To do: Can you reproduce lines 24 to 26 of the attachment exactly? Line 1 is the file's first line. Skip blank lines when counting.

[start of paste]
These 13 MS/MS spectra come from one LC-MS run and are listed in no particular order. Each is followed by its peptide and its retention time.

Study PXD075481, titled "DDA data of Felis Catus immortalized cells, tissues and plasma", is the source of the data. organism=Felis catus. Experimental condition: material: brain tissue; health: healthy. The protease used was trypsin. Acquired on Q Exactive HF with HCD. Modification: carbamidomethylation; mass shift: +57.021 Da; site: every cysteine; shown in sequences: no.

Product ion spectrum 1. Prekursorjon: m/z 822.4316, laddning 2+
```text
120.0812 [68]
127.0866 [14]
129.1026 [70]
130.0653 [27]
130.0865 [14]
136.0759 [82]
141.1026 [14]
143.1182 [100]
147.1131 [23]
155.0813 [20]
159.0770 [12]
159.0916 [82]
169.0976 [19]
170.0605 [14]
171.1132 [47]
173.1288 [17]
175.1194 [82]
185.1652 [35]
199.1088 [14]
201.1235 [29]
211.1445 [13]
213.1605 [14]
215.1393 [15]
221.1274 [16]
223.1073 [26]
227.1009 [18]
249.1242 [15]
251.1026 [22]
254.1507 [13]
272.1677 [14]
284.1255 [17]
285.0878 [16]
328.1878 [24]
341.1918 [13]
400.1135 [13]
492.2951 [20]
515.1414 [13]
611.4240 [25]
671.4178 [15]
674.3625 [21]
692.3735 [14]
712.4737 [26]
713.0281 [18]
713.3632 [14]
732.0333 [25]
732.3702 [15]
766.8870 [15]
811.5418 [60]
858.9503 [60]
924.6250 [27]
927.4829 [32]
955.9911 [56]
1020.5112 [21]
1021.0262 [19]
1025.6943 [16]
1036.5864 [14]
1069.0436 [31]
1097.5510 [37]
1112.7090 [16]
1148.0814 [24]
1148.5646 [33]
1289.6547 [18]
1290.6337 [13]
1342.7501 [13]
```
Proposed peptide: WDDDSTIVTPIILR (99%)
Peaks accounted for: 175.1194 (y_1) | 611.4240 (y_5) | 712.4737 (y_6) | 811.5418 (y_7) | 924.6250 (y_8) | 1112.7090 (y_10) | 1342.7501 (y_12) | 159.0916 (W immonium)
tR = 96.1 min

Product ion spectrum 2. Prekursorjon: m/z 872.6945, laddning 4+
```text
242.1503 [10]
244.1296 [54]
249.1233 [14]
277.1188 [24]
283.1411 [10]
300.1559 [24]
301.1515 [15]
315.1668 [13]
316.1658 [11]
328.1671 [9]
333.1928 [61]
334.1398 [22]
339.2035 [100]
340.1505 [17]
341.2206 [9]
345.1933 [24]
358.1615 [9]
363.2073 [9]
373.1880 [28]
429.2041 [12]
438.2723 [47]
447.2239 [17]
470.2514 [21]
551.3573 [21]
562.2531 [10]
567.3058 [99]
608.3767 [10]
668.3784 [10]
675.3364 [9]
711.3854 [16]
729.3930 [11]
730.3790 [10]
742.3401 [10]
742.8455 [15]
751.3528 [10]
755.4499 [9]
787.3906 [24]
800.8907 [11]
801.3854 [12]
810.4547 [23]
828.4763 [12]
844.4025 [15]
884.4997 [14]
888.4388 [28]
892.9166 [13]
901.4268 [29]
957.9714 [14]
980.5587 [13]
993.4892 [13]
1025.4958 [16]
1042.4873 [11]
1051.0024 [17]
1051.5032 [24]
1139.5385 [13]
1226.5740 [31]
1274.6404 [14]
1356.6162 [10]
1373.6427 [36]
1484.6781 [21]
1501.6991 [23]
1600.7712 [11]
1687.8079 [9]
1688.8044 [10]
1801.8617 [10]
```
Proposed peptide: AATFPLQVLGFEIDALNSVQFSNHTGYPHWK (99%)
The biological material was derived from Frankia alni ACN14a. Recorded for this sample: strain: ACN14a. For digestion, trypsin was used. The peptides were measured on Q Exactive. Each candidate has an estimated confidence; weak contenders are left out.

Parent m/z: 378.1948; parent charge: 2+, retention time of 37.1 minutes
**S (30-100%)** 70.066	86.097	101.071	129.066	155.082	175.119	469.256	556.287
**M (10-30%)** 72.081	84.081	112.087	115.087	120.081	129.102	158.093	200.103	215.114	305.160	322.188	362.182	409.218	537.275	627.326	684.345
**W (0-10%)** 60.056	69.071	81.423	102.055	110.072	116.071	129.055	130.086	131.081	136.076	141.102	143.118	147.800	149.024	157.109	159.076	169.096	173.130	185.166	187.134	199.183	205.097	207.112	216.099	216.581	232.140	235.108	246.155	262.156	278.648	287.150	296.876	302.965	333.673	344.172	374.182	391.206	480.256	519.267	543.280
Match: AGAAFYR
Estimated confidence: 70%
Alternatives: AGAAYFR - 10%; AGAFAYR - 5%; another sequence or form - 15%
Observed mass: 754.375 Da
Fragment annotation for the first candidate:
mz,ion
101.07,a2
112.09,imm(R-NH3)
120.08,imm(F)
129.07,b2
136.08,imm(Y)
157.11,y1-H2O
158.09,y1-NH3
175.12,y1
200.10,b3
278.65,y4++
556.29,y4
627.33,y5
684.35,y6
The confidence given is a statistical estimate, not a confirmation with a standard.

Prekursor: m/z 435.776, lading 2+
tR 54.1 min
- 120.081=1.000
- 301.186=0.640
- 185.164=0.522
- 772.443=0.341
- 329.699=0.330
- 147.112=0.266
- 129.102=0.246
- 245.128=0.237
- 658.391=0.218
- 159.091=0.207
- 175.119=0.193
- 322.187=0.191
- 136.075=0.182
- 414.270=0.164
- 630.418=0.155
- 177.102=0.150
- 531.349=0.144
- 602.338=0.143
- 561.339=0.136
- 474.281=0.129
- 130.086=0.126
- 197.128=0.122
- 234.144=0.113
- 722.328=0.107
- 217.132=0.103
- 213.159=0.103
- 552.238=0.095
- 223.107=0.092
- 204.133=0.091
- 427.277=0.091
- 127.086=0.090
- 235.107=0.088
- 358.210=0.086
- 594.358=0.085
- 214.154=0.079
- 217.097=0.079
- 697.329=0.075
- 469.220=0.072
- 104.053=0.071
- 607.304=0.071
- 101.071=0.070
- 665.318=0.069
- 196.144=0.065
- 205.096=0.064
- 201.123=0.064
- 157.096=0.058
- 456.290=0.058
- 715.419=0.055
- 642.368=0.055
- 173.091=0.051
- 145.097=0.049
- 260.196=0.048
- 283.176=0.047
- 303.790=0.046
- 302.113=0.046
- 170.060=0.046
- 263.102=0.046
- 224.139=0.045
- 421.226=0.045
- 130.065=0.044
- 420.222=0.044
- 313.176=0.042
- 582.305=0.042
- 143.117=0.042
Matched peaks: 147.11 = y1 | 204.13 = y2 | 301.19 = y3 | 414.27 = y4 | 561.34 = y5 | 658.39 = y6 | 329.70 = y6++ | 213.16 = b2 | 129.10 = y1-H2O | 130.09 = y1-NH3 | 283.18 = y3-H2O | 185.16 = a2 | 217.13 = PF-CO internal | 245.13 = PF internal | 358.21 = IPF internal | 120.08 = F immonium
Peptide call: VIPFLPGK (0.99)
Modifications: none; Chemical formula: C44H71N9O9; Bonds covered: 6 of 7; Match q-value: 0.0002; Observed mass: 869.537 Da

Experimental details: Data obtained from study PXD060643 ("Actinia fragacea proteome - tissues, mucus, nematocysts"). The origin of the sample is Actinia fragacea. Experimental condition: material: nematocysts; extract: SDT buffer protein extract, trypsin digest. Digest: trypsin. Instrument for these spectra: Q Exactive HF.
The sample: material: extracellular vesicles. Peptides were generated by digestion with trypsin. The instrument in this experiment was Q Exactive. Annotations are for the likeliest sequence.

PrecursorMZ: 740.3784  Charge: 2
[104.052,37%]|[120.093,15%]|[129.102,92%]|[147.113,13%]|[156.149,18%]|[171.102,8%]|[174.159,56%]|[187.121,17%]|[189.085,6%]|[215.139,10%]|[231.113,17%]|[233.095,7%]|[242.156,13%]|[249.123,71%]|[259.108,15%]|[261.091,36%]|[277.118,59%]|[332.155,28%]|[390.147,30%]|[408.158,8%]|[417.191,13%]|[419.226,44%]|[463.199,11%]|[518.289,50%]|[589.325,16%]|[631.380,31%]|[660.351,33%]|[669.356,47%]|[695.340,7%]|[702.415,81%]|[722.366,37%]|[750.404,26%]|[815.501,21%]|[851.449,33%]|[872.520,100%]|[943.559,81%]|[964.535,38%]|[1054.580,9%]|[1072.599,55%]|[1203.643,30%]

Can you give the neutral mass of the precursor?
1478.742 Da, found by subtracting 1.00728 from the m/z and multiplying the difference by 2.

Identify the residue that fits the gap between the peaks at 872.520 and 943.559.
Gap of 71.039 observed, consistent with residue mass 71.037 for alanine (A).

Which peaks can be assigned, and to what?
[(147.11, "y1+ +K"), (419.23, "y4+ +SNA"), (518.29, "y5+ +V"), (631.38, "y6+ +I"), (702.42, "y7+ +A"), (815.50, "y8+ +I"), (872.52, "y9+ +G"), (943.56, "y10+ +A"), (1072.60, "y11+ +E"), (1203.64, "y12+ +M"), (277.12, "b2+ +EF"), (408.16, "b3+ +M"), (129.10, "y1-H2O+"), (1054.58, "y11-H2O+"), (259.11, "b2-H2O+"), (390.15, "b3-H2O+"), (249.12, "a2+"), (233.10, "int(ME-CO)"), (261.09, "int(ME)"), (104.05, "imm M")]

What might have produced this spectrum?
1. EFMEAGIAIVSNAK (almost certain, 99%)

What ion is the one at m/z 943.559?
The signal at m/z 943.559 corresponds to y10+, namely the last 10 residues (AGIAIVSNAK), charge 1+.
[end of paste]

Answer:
201.1235 [29]
211.1445 [13]
213.1605 [14]